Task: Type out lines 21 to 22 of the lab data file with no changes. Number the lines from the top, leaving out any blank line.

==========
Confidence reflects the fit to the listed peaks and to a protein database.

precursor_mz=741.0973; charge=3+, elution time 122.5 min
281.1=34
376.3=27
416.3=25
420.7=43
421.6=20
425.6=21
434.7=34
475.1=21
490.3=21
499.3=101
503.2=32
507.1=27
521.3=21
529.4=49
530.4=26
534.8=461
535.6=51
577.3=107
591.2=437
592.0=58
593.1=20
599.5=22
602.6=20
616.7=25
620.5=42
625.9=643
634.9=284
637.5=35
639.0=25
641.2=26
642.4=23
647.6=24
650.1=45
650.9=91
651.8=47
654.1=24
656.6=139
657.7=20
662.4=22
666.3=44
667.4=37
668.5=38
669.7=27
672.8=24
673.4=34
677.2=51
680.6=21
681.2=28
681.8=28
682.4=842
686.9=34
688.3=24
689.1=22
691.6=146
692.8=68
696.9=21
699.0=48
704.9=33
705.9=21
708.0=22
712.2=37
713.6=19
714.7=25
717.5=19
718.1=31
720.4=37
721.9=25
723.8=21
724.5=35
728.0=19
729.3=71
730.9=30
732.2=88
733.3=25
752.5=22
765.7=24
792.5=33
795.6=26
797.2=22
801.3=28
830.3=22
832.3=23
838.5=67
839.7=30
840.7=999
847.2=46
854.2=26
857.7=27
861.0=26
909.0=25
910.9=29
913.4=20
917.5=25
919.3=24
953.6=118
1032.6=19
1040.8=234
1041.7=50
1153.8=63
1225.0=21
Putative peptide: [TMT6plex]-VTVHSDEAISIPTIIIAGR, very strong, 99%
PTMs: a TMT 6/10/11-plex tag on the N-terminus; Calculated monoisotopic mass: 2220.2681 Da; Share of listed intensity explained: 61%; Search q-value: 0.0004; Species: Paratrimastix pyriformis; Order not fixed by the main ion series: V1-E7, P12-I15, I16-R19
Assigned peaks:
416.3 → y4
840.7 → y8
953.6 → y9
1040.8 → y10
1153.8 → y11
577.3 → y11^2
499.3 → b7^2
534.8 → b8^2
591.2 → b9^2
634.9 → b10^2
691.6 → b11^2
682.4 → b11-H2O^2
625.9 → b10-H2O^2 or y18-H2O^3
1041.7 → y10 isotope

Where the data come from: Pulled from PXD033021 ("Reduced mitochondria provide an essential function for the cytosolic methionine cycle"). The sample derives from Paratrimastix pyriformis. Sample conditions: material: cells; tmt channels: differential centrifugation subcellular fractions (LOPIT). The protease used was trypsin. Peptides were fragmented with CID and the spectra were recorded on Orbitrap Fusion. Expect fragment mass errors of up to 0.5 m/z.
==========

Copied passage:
591.2=437
592.0=58